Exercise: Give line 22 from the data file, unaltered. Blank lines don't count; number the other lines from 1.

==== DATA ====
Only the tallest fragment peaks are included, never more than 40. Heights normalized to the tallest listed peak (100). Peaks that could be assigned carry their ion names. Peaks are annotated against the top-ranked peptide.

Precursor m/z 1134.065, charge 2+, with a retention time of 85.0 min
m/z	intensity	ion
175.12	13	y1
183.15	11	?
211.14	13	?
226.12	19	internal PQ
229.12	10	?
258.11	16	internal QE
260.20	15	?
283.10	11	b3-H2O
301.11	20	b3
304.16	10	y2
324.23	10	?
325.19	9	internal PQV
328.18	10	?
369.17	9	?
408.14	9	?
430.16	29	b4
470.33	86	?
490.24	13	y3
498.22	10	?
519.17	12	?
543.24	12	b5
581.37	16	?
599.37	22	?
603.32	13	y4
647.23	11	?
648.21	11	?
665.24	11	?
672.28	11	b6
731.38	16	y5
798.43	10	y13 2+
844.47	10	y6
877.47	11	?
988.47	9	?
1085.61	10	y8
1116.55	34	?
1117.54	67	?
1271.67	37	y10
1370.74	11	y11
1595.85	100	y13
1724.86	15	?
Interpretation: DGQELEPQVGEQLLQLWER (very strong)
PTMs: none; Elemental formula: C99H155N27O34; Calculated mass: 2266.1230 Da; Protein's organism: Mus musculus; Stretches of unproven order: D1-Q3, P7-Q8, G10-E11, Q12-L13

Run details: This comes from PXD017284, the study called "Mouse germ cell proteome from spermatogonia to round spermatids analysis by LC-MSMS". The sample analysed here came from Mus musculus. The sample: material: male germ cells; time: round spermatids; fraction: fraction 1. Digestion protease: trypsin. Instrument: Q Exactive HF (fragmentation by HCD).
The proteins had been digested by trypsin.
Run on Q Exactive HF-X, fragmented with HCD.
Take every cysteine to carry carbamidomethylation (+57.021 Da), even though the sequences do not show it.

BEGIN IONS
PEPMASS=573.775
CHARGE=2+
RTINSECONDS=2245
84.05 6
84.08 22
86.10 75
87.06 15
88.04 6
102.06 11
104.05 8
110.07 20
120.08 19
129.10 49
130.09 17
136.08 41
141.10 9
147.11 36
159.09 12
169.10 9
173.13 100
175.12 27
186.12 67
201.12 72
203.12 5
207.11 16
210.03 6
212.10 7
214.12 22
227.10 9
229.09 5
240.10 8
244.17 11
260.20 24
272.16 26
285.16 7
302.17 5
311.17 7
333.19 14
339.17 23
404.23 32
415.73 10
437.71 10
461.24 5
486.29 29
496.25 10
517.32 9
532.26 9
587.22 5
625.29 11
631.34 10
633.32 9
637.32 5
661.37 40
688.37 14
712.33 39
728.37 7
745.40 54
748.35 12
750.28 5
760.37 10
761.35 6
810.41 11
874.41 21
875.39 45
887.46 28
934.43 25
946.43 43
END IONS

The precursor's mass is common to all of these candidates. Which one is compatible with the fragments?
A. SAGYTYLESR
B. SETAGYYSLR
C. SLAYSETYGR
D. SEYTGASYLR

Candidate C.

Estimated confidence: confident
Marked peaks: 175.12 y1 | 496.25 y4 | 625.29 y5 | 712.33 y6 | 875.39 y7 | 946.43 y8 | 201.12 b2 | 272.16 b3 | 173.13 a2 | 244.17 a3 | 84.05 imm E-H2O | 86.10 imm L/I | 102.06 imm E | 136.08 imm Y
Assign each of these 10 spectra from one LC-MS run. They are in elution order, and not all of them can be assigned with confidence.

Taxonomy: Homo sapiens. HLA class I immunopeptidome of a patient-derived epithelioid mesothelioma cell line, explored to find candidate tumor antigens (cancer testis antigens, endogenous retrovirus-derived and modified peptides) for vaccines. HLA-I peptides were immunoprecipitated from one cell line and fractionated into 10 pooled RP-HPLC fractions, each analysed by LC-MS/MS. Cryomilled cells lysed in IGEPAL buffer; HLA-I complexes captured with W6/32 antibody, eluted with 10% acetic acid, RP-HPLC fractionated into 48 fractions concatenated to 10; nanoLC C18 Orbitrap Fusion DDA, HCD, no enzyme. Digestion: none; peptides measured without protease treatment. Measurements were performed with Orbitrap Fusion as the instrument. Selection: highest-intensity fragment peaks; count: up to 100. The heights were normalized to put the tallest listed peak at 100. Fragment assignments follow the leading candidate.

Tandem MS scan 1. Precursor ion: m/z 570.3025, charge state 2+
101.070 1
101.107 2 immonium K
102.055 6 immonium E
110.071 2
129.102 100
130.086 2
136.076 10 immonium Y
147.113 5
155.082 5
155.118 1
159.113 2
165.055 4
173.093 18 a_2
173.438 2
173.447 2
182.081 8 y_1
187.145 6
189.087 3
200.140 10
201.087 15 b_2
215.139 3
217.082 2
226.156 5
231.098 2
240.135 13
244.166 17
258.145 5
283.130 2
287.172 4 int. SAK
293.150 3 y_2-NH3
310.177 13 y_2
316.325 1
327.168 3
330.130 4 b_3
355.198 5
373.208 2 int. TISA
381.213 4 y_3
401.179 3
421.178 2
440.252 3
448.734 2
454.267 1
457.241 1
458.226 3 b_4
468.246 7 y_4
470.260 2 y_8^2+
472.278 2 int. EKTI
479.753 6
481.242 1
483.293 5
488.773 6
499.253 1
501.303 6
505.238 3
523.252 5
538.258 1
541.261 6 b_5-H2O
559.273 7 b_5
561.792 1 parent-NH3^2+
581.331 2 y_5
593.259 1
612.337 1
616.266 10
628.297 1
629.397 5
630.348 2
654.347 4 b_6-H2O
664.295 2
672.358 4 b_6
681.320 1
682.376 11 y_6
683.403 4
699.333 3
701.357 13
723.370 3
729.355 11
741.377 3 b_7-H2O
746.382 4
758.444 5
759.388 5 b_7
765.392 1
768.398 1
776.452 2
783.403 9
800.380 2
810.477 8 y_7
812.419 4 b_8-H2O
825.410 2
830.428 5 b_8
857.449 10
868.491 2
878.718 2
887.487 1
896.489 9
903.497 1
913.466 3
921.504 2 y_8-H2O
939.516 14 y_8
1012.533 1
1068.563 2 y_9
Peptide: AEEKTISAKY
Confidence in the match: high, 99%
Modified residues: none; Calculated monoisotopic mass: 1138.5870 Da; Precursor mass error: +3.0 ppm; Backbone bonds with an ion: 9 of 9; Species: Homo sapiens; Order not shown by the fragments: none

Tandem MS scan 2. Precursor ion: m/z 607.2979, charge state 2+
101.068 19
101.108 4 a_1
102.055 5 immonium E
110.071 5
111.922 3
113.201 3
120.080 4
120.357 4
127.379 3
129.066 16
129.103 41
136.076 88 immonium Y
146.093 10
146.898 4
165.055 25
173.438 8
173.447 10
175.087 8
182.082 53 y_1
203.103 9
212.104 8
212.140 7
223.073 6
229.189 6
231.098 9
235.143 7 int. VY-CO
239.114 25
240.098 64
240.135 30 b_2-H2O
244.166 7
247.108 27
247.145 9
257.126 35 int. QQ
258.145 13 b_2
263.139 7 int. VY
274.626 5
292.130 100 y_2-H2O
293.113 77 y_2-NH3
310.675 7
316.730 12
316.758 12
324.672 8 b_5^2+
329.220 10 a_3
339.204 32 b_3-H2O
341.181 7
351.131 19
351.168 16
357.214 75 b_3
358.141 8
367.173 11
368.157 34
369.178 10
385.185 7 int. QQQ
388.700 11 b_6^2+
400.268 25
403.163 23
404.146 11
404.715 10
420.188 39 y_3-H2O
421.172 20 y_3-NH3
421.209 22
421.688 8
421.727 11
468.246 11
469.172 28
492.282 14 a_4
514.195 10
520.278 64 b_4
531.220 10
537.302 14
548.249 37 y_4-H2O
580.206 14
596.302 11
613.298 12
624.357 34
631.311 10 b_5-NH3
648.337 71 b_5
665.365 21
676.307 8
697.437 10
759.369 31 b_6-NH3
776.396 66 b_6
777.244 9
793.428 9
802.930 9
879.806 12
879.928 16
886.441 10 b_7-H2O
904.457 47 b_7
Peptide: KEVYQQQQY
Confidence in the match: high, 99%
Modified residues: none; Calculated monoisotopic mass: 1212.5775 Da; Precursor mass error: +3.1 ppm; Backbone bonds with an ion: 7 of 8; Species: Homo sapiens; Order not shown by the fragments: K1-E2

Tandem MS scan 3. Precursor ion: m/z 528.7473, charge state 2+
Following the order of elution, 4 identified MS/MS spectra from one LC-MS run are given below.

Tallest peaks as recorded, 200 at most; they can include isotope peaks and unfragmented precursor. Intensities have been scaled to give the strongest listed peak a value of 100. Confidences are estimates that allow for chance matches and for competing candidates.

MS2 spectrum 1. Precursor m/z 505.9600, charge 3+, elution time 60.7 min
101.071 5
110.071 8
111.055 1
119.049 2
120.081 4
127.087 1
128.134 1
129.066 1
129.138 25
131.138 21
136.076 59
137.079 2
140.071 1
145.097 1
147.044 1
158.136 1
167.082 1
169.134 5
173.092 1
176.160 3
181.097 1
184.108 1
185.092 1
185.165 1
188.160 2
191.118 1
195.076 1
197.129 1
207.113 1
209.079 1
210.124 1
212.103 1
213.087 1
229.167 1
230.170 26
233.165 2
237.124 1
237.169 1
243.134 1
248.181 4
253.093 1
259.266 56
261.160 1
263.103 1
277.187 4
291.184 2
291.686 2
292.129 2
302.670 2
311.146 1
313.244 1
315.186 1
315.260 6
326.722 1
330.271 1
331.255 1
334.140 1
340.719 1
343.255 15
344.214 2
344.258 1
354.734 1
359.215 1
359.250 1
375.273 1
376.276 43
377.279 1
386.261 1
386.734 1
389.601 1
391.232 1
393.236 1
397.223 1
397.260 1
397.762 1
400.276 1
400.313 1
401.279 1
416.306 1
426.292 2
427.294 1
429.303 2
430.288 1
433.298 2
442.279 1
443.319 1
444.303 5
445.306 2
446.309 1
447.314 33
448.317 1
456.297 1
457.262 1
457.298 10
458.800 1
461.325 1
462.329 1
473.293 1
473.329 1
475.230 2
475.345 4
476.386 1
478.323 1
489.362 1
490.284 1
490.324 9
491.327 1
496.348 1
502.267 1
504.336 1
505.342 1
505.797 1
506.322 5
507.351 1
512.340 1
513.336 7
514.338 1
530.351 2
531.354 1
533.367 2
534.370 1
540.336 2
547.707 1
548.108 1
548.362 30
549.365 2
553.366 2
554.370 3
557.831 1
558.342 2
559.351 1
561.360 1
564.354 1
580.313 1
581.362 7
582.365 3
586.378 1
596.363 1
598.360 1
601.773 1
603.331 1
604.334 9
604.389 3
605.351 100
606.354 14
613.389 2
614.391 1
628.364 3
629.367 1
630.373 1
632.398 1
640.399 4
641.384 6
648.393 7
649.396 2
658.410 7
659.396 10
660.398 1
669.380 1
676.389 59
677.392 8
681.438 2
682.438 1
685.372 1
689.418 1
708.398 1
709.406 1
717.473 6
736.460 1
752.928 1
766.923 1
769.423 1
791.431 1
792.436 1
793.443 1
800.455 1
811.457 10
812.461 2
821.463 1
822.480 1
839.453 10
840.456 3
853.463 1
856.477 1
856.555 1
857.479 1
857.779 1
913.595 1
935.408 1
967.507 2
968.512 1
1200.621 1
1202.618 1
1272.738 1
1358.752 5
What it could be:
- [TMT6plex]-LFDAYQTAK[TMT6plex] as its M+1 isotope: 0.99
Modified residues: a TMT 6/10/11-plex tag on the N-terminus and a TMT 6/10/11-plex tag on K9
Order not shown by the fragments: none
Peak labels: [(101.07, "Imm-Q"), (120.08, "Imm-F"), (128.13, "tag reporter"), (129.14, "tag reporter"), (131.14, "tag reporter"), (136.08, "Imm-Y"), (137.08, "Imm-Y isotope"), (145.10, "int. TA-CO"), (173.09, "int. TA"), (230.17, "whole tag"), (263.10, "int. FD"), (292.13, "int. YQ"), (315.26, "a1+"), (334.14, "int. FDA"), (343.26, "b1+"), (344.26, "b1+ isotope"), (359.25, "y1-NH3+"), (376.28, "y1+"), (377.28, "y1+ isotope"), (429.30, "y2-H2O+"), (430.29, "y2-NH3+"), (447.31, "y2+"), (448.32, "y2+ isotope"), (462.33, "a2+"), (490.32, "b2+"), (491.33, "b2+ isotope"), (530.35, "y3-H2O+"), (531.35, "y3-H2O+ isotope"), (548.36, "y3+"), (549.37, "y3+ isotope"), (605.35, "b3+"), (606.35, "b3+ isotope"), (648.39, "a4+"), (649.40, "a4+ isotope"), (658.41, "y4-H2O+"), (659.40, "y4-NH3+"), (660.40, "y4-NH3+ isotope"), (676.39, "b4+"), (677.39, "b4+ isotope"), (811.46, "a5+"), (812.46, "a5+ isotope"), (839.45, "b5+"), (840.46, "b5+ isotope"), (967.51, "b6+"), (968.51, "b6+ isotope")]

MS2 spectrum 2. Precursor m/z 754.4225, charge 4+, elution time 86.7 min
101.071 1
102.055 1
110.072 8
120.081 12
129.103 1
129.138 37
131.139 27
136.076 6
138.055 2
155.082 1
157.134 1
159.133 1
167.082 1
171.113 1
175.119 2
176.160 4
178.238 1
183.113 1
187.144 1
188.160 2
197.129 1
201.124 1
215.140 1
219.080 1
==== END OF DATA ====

498.22	10	?